Analysis: Perpetuating political paralysis

When the Knesset returns from its extended recess on May 23, at least its MKs will be well-rested.

THE KNESSET building.
The Knesset ended its winter session with a whimper on Wednesday as its legislators left early for their extended Passover recess.
Unlike past parliaments, which ended their proceedings past midnight on the final day before a break, the current lawmakers completed their debate at 2 p.m., in a move veteran Knesset observers called unprecedented.
Anyone expecting controversial debates and the passage of far-reaching laws left disappointed. Those expecting political paralysis proved prophetic.
That paralysis will be perpetuated now that two new corruption scandals have emerged, which will likely be the political focus for the next few months.
One of the reasons why the political scene was so quiet before the stories broke was that Prime Minister Benjamin Netanyahu was waiting for the High Court of Justice to respond to the Movement for Quality Government’s request to disqualify Netanyahu’s appointment of Shas leader Arye Deri as interior minister. The watchdog group told the court that Deri should not be permitted to return to the post in which he committed the crimes for which he served jail time.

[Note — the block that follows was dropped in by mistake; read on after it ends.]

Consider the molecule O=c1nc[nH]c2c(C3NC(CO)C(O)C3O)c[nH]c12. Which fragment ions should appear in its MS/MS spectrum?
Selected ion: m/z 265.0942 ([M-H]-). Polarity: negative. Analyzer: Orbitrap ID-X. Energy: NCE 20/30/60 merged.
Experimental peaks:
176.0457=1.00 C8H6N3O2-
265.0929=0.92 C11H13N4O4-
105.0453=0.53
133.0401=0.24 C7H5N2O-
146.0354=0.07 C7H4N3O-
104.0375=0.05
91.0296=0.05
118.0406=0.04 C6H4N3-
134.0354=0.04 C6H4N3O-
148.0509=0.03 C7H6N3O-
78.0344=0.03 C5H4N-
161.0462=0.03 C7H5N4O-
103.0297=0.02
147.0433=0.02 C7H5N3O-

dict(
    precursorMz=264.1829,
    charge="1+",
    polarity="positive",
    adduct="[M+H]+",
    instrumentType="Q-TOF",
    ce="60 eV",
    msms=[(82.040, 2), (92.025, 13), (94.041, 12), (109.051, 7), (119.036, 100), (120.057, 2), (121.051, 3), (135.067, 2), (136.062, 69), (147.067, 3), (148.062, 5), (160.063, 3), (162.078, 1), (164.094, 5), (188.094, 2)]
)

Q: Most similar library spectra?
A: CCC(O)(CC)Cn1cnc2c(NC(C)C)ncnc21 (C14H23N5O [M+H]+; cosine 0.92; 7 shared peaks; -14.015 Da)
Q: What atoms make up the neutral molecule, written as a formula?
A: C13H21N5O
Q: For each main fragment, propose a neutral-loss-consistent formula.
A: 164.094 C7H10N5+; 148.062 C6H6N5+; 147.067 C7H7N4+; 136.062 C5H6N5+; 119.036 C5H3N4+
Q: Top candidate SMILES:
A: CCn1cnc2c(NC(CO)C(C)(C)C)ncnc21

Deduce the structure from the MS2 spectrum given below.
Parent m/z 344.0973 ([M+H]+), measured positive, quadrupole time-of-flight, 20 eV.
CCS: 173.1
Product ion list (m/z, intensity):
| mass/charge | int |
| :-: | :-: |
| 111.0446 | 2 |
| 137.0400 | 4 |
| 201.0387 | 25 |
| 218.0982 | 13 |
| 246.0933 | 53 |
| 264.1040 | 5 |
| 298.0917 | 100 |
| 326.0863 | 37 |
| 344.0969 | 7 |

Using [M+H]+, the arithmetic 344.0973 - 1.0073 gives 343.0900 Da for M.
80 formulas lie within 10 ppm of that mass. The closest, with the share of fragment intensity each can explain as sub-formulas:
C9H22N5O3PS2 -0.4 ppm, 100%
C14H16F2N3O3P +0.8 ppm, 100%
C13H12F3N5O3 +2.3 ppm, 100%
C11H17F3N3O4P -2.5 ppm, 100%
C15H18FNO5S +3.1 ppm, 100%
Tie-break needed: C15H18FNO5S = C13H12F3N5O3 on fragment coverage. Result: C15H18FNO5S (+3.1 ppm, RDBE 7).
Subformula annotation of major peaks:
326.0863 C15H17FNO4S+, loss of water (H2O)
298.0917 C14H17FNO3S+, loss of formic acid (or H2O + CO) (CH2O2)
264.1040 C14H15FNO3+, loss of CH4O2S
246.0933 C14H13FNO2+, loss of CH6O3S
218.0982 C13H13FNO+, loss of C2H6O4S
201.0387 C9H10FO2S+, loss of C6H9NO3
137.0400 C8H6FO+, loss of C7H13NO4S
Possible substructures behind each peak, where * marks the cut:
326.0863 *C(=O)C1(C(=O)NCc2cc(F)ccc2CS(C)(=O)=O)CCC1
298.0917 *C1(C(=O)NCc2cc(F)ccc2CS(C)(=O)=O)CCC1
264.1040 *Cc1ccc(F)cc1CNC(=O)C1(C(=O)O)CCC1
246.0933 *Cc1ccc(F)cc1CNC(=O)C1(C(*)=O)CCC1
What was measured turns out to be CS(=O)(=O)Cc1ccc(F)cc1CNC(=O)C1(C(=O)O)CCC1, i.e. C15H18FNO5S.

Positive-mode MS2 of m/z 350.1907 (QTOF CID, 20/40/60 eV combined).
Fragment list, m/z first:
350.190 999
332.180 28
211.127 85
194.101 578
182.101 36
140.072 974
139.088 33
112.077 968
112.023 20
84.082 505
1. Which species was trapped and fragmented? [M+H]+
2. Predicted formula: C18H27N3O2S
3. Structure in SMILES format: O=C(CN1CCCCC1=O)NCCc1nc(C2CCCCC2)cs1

Netanyahu had told Likud ministers hoping for promotions that he could not distribute available portfolios until he knew Deri’s fate. Now the Movement is asking the court to expand its case to include the material in the current investigation, which could delay a verdict for months.
The cabinet reshuffle that was set to take place is now even more on hold than it was before. Netanyahu has excuses to maintain his multiple portfolios, and everyone else in Likud will keep the posts they currently have.
There was also talk behind the scenes of a national unity government being formed with the Zionist Union. That idea was being pushed by Deri, along with Finance Minister Moshe Kahlon.
Now that there is a corruption cloud hanging over the head of Zionist Union leader Isaac Herzog, whatever talks there were will not go anywhere.
Unless the allegations are proven false quickly, a unity government will not be formed ahead of the next general election.
Before the probe came to light, the next Labor leadership race was in the process of getting postponed. Now Herzog’s potential opponents may want it moved up, but he is still in charge, and he will not let that happen.
That means internal party politics in Labor are also on hold, along with coalition questions, and political promotions.
None of those things were moving before the investigations, and now they will move even less.
If political developments appeared paralyzed before the probes, they will now be completely stuck.
And when the Knesset returns from its extended recess on May 23, at least its MKs will be well-rested.